Open days: Structural funds of great help to Finland

Finland has many sparsely populated areas and needs to continue receiving regional development funds to help them, says Hannu Takkula.

By Hannu Takkula

15 Oct 2015

Finland has been a member of the EU for 20 years. Looking back, there have been many positive developments. However, others have not been as welcome. Finland's largest daily newspaper, the Helsingin Sanomat, recently reported that over the next 15 years, hundreds of thousands of people will be moving out of the country's rural areas. 

20 of Finland's largest cities were asked for their population forecasts to 2030, and collectively they predicted considerable growth of over 400,000 people. 

While a small portion of this amount can be attributed to immigration and natural birth, the main reason for this increase will be the continuous flow of people moving out of rural communities and into urban areas. 


And though 400,000 people may seem rather insignificant, it is actually very significant in a country with a total population of 5.5 million, and whose land area is the fifth largest in the EU.

Finland's accession treaty clearly recognised the country's specific challenges; sparse population, long distances and a harsh climate. The country has certainly benefited, and still benefits, from structural fund support, which has helped advance its competitiveness. 

Some of the more successful projects supported by EU structural funds can be found in the sparsely populated eastern and northern parts of Finland.

These include: research on printed intelligence - 'PrintoCent'; the development of international particle research - 'Laguna Research Centre' in the Pyhäsalmi municipality; the pilot concentrator project supporting the mining industry in the University of Oulu; the mining education unit - 'Oulu mining school'; and the international geopark network activities in Rokua National Park.

One of the most significant structural fund projects has been the establishment of the northern start-up fund in Oulu in the north Ostrobothnia region. The European regional development fund has provided substantial investment, supporting dozens of start-up companies with potential for growth, and has played a major role in boosting the business sector in this region.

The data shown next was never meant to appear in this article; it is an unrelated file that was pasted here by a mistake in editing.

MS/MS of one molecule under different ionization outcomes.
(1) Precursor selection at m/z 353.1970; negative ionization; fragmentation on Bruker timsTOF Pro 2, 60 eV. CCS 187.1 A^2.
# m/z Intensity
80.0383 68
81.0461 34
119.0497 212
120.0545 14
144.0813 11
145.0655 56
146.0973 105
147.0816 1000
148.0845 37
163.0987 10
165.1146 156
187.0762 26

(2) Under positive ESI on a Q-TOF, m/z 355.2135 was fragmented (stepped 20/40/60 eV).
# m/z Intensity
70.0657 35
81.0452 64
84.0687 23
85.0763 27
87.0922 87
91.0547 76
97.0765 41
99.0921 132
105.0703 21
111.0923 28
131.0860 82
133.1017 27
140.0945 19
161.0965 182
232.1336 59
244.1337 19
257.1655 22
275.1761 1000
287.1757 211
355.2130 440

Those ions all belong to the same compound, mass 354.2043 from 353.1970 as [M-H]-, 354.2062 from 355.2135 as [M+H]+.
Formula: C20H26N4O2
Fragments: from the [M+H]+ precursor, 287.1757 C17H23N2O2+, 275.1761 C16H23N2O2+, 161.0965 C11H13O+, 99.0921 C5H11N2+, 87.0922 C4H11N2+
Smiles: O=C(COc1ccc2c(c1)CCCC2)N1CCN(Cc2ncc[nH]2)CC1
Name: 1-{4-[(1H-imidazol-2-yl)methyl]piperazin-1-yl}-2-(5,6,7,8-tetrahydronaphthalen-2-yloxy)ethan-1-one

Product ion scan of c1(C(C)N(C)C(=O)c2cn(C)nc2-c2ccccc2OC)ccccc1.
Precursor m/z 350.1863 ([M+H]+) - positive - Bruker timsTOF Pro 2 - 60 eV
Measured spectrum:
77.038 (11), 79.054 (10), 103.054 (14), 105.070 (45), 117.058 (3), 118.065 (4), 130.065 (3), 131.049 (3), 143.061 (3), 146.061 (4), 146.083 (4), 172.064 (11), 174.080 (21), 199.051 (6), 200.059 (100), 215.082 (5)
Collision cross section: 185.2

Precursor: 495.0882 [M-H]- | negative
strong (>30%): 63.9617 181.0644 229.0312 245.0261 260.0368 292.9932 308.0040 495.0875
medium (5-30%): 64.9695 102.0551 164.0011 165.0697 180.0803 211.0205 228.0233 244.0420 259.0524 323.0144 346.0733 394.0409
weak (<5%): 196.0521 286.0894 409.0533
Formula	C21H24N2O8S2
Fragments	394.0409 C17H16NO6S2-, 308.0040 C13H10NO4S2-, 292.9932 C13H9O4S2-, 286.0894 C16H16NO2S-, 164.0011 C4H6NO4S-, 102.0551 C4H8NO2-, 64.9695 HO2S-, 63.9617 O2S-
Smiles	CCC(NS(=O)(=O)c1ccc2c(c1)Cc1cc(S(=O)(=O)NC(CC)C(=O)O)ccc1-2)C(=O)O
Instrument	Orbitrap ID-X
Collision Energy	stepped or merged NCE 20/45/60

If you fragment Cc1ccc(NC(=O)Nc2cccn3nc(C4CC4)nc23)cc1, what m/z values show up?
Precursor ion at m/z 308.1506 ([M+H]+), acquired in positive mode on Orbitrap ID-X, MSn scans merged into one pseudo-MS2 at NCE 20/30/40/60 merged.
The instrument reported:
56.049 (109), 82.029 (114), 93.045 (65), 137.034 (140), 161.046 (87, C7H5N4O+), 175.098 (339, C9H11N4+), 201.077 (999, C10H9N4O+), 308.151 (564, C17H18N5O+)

Looking ahead, it is essential that Finland's unique and challenging features continue to be taken into account for future structural funding. The network of northern sparsely populated areas, with which I work closely, is actively involved in this field.

Finland is remarkably rich in terms of its natural resources and its natural environment. Maximising these resources, in an appropriate and sustainable manner with little to no impact on the environment, needs active support from decision-makers, including the EU, particularly in the field of R&D, and also in the improvement of existing industrial and logistical infrastructure.

For example, the trans-European transport network (TEN-T) could look at improving connections for northern sparsely populated areas with the rest of the EU. 

Additionally, the Bothnian corridor, a strategically important link within the transnational transport system of goods in northern Europe (Sweden, Finland, Norway and Russia) could be included in the larger European core corridor network. A mid-term review of TEN-T will commence next year, and I will be paying close attention to proposals for better connectivity in the north.

Finally, whenever regional development is being discussed - whether it concerns Finland or any other norther countries, the Arctic should not be forgotten.

The Commission and the European external action service are currently preparing a communication on the Arctic, which Finland is eagerly awaiting.

The current state of the country's economy is not at its best. Combating high youth unemployment and updating industrial infrastructure mean that economic recovery will take some time. 

It is vitally important for Finland, and, in particular, the sparsely populated areas, that regional policy funding continues to be available, that the paperwork and red tape to request funding is simplified, and, most importantly, that the available funding is utilised in the most effective manner.

My priority during this legislature, as the Finnish member of the European Parliament's regional development committee, will be to ensure that the share of structural funds apportioned to Finland, which has been on the decline over the years, is increased during the mid-term review process.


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